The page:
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Maurice Pearson, Jr v. Warden Robert J. Karnes


March 10, 2011


The opinion of the court was delivered by: Judge Caputo


I. Introduction

Plaintiff Maurice Pearson, an inmate confined at the Lebanon County Prison, in Lebanon, Pennsylvania, filed this civil rights action pursuant to 42 U.S.C. § 1983. Named as Defendants are the following individuals employed at the county prison during the relevant time period: Robert J. Karnes, Warden; Bill Christner, Corporal; and Claude Mease, Corrections Officer (CO). On March 10, 2009, the defendants filed a Motion to Dismiss the Complaint. To date, Plaintiff Maurice Pearson has not filed a brief in opposition to the motion to dismiss or otherwise communicate with the Court seeking an enlargement of time to do so. Although the motion is deemed unopposed, the Court has reviewed the motion on the merits and concludes that it should be granted.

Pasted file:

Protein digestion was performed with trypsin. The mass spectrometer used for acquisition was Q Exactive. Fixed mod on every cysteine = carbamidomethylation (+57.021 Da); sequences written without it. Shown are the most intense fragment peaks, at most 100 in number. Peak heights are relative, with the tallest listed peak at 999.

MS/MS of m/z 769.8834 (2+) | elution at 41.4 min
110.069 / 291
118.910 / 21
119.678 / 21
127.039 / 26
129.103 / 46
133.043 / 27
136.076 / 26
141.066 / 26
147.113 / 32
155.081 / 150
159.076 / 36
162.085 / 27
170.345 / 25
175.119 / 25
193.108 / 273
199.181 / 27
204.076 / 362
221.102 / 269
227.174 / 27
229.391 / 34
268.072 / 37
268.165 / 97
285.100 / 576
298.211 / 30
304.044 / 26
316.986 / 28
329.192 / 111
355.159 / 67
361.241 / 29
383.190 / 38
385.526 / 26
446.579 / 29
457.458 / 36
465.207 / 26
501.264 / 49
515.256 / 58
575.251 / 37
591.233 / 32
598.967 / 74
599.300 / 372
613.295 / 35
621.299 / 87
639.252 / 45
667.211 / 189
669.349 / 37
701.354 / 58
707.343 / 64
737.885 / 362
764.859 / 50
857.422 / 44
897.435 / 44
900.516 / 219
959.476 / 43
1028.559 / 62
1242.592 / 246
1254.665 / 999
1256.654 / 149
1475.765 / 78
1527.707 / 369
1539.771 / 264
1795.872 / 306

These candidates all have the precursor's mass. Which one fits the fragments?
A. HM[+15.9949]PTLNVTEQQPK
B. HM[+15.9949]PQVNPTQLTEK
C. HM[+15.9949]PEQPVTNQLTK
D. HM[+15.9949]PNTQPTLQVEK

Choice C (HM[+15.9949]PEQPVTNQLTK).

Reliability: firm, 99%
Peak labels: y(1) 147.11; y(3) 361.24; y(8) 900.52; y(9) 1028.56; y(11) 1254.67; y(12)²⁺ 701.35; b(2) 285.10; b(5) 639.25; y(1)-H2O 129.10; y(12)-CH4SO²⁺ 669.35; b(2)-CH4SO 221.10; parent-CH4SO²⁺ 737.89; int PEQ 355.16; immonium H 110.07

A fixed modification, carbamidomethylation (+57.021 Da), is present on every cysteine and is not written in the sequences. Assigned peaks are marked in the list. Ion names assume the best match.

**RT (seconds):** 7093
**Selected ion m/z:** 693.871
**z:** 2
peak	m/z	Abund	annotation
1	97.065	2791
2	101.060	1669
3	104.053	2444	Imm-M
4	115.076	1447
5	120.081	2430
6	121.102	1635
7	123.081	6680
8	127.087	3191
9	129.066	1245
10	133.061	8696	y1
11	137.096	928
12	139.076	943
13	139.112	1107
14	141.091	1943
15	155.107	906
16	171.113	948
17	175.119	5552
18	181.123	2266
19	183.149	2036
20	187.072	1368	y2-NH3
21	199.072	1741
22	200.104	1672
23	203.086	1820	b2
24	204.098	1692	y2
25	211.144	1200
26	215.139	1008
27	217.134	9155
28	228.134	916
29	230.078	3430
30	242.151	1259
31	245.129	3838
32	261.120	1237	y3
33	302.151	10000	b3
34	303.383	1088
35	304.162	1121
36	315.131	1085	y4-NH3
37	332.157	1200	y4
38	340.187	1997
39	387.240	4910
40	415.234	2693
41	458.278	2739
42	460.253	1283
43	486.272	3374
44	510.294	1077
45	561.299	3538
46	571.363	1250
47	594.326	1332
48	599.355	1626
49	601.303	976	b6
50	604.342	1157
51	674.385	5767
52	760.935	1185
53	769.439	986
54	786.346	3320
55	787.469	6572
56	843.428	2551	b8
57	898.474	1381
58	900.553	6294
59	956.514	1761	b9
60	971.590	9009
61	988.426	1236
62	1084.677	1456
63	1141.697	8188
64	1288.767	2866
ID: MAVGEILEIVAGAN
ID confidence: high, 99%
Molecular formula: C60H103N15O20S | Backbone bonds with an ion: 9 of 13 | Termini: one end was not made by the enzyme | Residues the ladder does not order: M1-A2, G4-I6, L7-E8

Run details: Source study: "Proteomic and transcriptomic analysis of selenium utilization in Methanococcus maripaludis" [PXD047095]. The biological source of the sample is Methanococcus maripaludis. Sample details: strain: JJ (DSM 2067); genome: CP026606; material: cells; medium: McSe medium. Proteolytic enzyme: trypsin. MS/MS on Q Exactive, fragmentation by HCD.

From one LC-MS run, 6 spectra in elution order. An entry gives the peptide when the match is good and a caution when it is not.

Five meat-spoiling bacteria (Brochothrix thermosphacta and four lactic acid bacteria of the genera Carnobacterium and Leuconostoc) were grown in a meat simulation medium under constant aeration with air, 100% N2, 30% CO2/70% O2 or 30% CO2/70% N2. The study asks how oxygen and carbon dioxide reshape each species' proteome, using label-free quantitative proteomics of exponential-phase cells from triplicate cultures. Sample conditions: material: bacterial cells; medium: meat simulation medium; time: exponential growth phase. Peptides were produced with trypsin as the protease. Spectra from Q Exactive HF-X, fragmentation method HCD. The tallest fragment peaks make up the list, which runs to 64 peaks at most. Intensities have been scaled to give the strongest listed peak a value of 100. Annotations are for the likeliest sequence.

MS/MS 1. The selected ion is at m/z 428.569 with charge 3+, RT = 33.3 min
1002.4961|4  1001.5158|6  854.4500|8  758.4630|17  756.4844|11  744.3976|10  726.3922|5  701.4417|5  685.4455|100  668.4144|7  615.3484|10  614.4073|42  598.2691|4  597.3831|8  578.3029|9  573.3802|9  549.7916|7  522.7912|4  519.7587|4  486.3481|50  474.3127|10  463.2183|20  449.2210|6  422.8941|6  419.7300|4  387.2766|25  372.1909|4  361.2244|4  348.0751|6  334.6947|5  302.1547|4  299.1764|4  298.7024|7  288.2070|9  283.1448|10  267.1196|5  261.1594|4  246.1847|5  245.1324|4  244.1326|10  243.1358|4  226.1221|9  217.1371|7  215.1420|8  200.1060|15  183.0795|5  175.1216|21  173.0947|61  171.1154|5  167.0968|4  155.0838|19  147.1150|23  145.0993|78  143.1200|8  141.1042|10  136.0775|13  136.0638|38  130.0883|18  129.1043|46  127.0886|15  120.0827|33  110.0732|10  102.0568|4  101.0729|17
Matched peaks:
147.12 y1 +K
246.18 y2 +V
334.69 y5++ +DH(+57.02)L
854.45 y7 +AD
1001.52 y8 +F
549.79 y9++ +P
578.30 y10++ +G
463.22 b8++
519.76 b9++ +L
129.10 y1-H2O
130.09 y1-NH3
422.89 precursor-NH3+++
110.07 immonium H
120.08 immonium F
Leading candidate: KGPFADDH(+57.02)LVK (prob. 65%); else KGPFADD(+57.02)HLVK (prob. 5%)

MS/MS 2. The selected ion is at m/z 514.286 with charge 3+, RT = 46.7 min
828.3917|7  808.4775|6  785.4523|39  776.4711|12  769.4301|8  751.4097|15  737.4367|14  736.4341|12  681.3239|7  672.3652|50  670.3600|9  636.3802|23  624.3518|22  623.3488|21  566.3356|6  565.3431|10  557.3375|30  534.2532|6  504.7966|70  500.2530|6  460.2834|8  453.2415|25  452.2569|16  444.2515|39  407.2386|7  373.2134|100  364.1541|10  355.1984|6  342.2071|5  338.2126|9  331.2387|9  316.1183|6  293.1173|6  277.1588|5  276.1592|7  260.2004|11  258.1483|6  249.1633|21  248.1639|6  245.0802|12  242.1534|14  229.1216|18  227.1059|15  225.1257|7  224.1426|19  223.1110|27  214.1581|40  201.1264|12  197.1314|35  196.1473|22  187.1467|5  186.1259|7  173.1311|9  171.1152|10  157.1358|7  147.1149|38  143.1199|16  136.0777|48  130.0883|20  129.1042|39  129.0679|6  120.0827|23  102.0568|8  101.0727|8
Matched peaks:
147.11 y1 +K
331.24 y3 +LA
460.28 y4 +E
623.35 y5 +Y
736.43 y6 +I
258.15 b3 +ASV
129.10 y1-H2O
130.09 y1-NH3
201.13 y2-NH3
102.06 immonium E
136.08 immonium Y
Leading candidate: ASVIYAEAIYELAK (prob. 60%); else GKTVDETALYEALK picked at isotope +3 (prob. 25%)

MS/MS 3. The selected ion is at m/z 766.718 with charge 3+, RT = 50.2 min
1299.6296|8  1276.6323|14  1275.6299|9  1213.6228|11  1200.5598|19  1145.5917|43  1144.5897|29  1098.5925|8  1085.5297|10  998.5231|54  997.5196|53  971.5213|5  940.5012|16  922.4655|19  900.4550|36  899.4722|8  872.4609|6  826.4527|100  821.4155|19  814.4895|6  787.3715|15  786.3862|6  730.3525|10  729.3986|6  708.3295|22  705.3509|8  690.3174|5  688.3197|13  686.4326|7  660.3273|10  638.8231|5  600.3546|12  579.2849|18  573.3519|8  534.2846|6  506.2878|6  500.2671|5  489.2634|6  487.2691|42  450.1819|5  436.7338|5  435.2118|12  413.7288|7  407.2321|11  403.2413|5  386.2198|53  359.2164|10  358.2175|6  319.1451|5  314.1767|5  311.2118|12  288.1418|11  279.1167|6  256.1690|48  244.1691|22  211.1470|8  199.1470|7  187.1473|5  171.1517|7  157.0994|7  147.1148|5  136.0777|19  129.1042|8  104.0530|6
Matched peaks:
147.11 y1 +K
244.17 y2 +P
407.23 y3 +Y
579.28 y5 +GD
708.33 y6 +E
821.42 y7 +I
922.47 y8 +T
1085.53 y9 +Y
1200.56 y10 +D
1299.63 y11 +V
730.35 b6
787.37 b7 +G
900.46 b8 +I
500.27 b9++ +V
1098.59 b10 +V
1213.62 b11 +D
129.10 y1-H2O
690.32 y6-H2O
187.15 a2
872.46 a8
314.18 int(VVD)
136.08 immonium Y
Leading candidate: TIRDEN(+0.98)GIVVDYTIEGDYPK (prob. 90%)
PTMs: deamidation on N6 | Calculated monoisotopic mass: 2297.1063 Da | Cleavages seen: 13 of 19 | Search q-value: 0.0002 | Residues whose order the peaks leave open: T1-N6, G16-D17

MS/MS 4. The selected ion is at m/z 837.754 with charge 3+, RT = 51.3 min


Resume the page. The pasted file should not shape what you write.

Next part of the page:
II. Statement of Facts

At all times relevant to this lawsuit, Mr. Pearson was housed as an administrative inmate in the Special Housing Unit (SHU) at the Lebanon County Prison. Doc. 1, Compl. On April 13, 2009, at approximately 1:35 a.m., CO Claude Mease opened his cell door at the same time as another administrative inmate's door was opened. Mr. Pearson states that the he and the other inmate "weren't supposed to be out at the same time." Id. According to Mr. Pearson, he and the other inmate got into a fight and he injured the ring and pinky finger on his right hand. Id. He was immediately escorted to the medical unit by Cpl. Christner. Id. The nurse who examined him stated she could not tell if his hand was broken without x-rays. Id. Plaintiff was then sent back to his cell with an ice pack. Id. Approximately seven and a half hours later, at 8:00 a.m., Maurice Pearson was taken to the local hospital's Emergency Room. Id. His hand was x-rayed and placed in a cast. Id. Seven days later he underwent hand surgery. Id. Plaintiff claims his hand is not completely healed and he has lost some of his grip. Id. Mr. Pearson claims prison officials violated his rights, and seeks injunctive and declaratory relief, along with damages and an investigation of the prison. Id.